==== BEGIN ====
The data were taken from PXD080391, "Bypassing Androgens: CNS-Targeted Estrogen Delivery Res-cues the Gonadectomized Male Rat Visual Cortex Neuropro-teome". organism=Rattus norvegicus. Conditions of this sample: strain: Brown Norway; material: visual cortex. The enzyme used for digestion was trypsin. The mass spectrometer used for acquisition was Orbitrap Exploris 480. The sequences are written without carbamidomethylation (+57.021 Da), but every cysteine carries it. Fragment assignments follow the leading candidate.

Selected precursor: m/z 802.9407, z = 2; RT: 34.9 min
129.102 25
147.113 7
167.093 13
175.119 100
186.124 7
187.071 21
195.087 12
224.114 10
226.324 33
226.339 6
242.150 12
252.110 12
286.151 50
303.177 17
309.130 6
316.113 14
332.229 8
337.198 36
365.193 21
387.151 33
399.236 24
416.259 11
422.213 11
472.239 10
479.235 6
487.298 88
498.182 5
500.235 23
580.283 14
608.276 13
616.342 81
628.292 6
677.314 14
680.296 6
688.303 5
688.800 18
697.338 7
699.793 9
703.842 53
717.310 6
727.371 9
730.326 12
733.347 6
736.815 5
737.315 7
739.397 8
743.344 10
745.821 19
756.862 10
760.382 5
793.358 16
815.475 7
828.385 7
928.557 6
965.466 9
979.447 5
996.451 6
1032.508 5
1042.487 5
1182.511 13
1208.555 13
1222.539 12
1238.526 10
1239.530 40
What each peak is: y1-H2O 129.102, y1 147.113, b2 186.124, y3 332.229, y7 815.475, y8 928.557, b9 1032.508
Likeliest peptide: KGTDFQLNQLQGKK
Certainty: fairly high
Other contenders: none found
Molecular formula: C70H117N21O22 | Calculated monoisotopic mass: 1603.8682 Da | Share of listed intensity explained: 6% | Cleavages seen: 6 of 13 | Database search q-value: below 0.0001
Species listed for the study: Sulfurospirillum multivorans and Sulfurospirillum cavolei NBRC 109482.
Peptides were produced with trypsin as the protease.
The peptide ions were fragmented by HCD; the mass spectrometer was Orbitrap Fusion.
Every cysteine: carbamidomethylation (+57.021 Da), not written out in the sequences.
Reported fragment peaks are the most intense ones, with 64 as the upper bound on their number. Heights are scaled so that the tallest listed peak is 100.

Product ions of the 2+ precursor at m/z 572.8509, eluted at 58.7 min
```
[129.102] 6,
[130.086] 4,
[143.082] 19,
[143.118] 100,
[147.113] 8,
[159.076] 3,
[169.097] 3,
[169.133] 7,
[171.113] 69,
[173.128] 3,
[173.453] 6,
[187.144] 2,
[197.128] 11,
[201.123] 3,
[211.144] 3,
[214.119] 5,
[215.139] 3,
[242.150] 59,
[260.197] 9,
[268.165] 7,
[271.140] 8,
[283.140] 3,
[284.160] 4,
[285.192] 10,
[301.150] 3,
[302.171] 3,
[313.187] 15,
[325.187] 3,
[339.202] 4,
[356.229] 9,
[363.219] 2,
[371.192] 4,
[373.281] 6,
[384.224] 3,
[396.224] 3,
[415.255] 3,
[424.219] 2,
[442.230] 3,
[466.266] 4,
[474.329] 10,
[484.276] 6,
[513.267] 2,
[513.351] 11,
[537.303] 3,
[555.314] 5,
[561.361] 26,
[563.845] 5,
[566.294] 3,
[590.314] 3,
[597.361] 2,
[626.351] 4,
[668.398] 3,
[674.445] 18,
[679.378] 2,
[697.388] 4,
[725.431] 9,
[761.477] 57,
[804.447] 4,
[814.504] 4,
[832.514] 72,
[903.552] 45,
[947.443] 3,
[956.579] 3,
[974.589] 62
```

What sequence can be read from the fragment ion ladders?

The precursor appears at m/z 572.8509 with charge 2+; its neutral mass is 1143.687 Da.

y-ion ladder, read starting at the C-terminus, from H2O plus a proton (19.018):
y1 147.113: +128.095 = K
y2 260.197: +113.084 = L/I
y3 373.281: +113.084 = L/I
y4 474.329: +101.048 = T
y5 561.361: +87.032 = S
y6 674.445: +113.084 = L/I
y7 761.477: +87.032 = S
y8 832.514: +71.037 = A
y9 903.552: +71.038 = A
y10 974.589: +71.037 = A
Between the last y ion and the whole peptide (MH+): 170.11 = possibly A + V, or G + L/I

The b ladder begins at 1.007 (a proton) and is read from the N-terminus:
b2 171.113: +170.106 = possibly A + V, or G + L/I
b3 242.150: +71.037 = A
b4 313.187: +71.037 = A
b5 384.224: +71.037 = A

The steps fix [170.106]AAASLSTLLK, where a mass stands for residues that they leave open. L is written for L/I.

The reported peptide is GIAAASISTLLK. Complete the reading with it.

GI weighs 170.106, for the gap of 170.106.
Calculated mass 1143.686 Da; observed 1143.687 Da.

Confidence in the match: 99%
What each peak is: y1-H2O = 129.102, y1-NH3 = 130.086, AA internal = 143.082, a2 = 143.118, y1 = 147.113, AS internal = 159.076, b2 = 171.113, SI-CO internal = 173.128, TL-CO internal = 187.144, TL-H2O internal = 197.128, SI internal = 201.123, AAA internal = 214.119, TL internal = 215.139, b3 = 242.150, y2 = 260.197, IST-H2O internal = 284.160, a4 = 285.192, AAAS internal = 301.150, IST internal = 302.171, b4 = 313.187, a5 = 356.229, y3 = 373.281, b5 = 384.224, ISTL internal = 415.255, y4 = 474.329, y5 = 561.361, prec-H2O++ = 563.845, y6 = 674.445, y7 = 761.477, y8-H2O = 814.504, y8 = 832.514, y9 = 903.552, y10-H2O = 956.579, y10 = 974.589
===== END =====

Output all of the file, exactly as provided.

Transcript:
The data were taken from PXD080391, "Bypassing Androgens: CNS-Targeted Estrogen Delivery Res-cues the Gonadectomized Male Rat Visual Cortex Neuropro-teome". organism=Rattus norvegicus. Conditions of this sample: strain: Brown Norway; material: visual cortex. The enzyme used for digestion was trypsin. The mass spectrometer used for acquisition was Orbitrap Exploris 480. The sequences are written without carbamidomethylation (+57.021 Da), but every cysteine carries it. Fragment assignments follow the leading candidate.

Selected precursor: m/z 802.9407, z = 2; RT: 34.9 min
129.102 25
147.113 7
167.093 13
175.119 100
186.124 7
187.071 21
195.087 12
224.114 10
226.324 33
226.339 6
242.150 12
252.110 12
286.151 50
303.177 17
309.130 6
316.113 14
332.229 8
337.198 36
365.193 21
387.151 33
399.236 24
416.259 11
422.213 11
472.239 10
479.235 6
487.298 88
498.182 5
500.235 23
580.283 14
608.276 13
616.342 81
628.292 6
677.314 14
680.296 6
688.303 5
688.800 18
697.338 7
699.793 9
703.842 53
717.310 6
727.371 9
730.326 12
733.347 6
736.815 5
737.315 7
739.397 8
743.344 10
745.821 19
756.862 10
760.382 5
793.358 16
815.475 7
828.385 7
928.557 6
965.466 9
979.447 5
996.451 6
1032.508 5
1042.487 5
1182.511 13
1208.555 13
1222.539 12
1238.526 10
1239.530 40
What each peak is: y1-H2O 129.102, y1 147.113, b2 186.124, y3 332.229, y7 815.475, y8 928.557, b9 1032.508
Likeliest peptide: KGTDFQLNQLQGKK
Certainty: fairly high
Other contenders: none found
Molecular formula: C70H117N21O22 | Calculated monoisotopic mass: 1603.8682 Da | Share of listed intensity explained: 6% | Cleavages seen: 6 of 13 | Database search q-value: below 0.0001
Species listed for the study: Sulfurospirillum multivorans and Sulfurospirillum cavolei NBRC 109482.
Peptides were produced with trypsin as the protease.
The peptide ions were fragmented by HCD; the mass spectrometer was Orbitrap Fusion.
Every cysteine: carbamidomethylation (+57.021 Da), not written out in the sequences.
Reported fragment peaks are the most intense ones, with 64 as the upper bound on their number. Heights are scaled so that the tallest listed peak is 100.

Product ions of the 2+ precursor at m/z 572.8509, eluted at 58.7 min
```
[129.102] 6,
[130.086] 4,
[143.082] 19,
[143.118] 100,
[147.113] 8,
[159.076] 3,
[169.097] 3,
[169.133] 7,
[171.113] 69,
[173.128] 3,
[173.453] 6,
[187.144] 2,
[197.128] 11,
[201.123] 3,
[211.144] 3,
[214.119] 5,
[215.139] 3,
[242.150] 59,
[260.197] 9,
[268.165] 7,
[271.140] 8,
[283.140] 3,
[284.160] 4,
[285.192] 10,
[301.150] 3,
[302.171] 3,
[313.187] 15,
[325.187] 3,
[339.202] 4,
[356.229] 9,
[363.219] 2,
[371.192] 4,
[373.281] 6,
[384.224] 3,
[396.224] 3,
[415.255] 3,
[424.219] 2,
[442.230] 3,
[466.266] 4,
[474.329] 10,
[484.276] 6,
[513.267] 2,
[513.351] 11,
[537.303] 3,
[555.314] 5,
[561.361] 26,
[563.845] 5,
[566.294] 3,
[590.314] 3,
[597.361] 2,
[626.351] 4,
[668.398] 3,
[674.445] 18,
[679.378] 2,
[697.388] 4,
[725.431] 9,
[761.477] 57,
[804.447] 4,
[814.504] 4,
[832.514] 72,
[903.552] 45,
[947.443] 3,
[956.579] 3,
[974.589] 62
```

What sequence can be read from the fragment ion ladders?

The precursor appears at m/z 572.8509 with charge 2+; its neutral mass is 1143.687 Da.

y-ion ladder, read starting at the C-terminus, from H2O plus a proton (19.018):
y1 147.113: +128.095 = K
y2 260.197: +113.084 = L/I
y3 373.281: +113.084 = L/I
y4 474.329: +101.048 = T
y5 561.361: +87.032 = S
y6 674.445: +113.084 = L/I
y7 761.477: +87.032 = S
y8 832.514: +71.037 = A
y9 903.552: +71.038 = A
y10 974.589: +71.037 = A
Between the last y ion and the whole peptide (MH+): 170.11 = possibly A + V, or G + L/I

The b ladder begins at 1.007 (a proton) and is read from the N-terminus:
b2 171.113: +170.106 = possibly A + V, or G + L/I
b3 242.150: +71.037 = A
b4 313.187: +71.037 = A
b5 384.224: +71.037 = A

The steps fix [170.106]AAASLSTLLK, where a mass stands for residues that they leave open. L is written for L/I.

The reported peptide is GIAAASISTLLK. Complete the reading with it.

GI weighs 170.106, for the gap of 170.106.
Calculated mass 1143.686 Da; observed 1143.687 Da.

Confidence in the match: 99%
What each peak is: y1-H2O = 129.102, y1-NH3 = 130.086, AA internal = 143.082, a2 = 143.118, y1 = 147.113, AS internal = 159.076, b2 = 171.113, SI-CO internal = 173.128, TL-CO internal = 187.144, TL-H2O internal = 197.128, SI internal = 201.123, AAA internal = 214.119, TL internal = 215.139, b3 = 242.150, y2 = 260.197, IST-H2O internal = 284.160, a4 = 285.192, AAAS internal = 301.150, IST internal = 302.171, b4 = 313.187, a5 = 356.229, y3 = 373.281, b5 = 384.224, ISTL internal = 415.255, y4 = 474.329, y5 = 561.361, prec-H2O++ = 563.845, y6 = 674.445, y7 = 761.477, y8-H2O = 814.504, y8 = 832.514, y9 = 903.552, y10-H2O = 956.579, y10 = 974.589